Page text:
Thursday, October 29, 2009

Fried Okra

This one is for Keith, my friend from Georgia who is working on the mainland. I miss him!

Last night's supper was in the style of comfort food. At the farmer's market yesterday I picked up some tender and velvety okra, so dinner was centered on that. I do okra in several styles, but last night I opted for the simple southern style (recipe below) I learned living in coastal South Carolina, which could have been the entry point for okra into our nation's food system, though some claim it was New Orleans. Wherever it came into our country, we know that it is a delicious addition to our American menus.

Brief history of OKRA: Okra's lineage started on the banks of t he nile where it grew wild. The egyptians cultivated this relative of the Hollyhock, cotton and hibiscus. Eventually the seeds made their way throughout Africa and the middle East.

It was prized as a vegetable and the dried seeds were used as a substitute for coffee... no I am not going to try that! Because of the slave trade, okra made its way to America via the Caribbean. About the same time (early 1700's) it also was noted as having made it to Europe. Okra is probably most famous as a thickening agent in gumbo but there are many ways to prepare and utilize this vegetable.

Okra grows year round in tropical climates and must be picked 3-4 days after the flower develops or the fruit becomes tough and fibrous, but then it can be used for making paper and ropes. I have grown the red variety and I am partial to it.

It only takes 60 days from seed to fruit and once an okra plant is established it can supply okra for a family's needs. While I love fried okra and pickled okra

many of my favorite recipes for okra are from Northern India. You can also grill it and use it as the base for a variety of stews centered around North African and Turkish cuisines.

Last night I prepared it in the simple southern tradition, though there are even many variations on this theme, some use only cornmeal others add flour, seasonings etc. I have even thought of doing a coconut breading for it someday. Here is last nights rendition:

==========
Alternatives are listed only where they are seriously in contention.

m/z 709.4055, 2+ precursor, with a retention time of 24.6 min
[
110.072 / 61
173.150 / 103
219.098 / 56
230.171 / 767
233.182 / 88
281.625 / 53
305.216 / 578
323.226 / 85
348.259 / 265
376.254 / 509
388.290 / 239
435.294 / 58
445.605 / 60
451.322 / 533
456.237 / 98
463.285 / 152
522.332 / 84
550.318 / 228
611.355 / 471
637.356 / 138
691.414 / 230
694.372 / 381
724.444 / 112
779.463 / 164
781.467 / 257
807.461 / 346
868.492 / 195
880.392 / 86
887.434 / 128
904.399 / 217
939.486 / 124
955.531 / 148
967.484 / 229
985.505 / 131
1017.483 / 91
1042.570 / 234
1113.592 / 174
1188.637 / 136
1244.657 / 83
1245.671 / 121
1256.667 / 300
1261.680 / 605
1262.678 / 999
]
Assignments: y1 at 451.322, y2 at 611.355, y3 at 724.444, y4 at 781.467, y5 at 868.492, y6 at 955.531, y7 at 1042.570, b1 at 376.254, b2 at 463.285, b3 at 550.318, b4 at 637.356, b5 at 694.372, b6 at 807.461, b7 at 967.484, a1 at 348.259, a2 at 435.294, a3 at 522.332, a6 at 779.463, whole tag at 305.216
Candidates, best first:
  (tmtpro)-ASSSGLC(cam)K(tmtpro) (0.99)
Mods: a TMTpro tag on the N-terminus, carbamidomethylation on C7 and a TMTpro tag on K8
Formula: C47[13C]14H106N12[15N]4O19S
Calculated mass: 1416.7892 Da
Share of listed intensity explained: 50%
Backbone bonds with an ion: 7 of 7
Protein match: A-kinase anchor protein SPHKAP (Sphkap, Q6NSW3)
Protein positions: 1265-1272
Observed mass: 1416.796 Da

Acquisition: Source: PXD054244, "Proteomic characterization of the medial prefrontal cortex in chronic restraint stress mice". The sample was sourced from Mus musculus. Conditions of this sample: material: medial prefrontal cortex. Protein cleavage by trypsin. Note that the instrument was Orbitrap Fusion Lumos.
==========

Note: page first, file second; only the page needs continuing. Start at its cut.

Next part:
Fried Okra with Smoked Sea Salt

8-10 Okra pods 3-5" in length
1/2 cup buttermilk

2 eggs beaten with a fork or whisk
reserved buttermilk

1 cup flour for dredging

1/2 cup yellow cornmeal or polenta
1/2 cup all purpose flour
1/2 teaspoon baking powder
1 teaspoon black pepper
1/2 teaspoon cayenne pepper
1 tablespoon raw sugar
1/2 teaspoon sea salt

1 cup of peanut or canola oil

Smoked Sea Salt or medium grained salt

Cut okra into 1/2 inch slices
soak in buttermilk for 20 minutes
Strain, reserving buttermilk for breading

Mix eggs & buttermilk till incorporated

Stir together the cornmeal flour mixture

Preheat oil in a frying pan to 350 degrees
Dredge okra in flour in small batches
Dip okra in egg mixture
Dip okra in cornmeal/flour mixture and drop into hot oil. Turn after the bottom appears to be golden brown.

Remove with a spider or screened spoon and drain on paper towels. Salt immediately and serve while warm and crispy.

Here is our dinner from last night, grilled pork chops, mashed potatoes, grilled local corn and fried okra. Stay tuned for another okra recipe soon.

1 comment:

Jane@Cottage at the Crossroads said...

I saw a link to your blog on Facebook.I'm from South Carolina. I didn't know that okra was grown or eaten in Hawaii, nor did I know that it came in a red variety. We grow okra in our garden, and I did a post about okra last year. I enjoyed reading your post about it.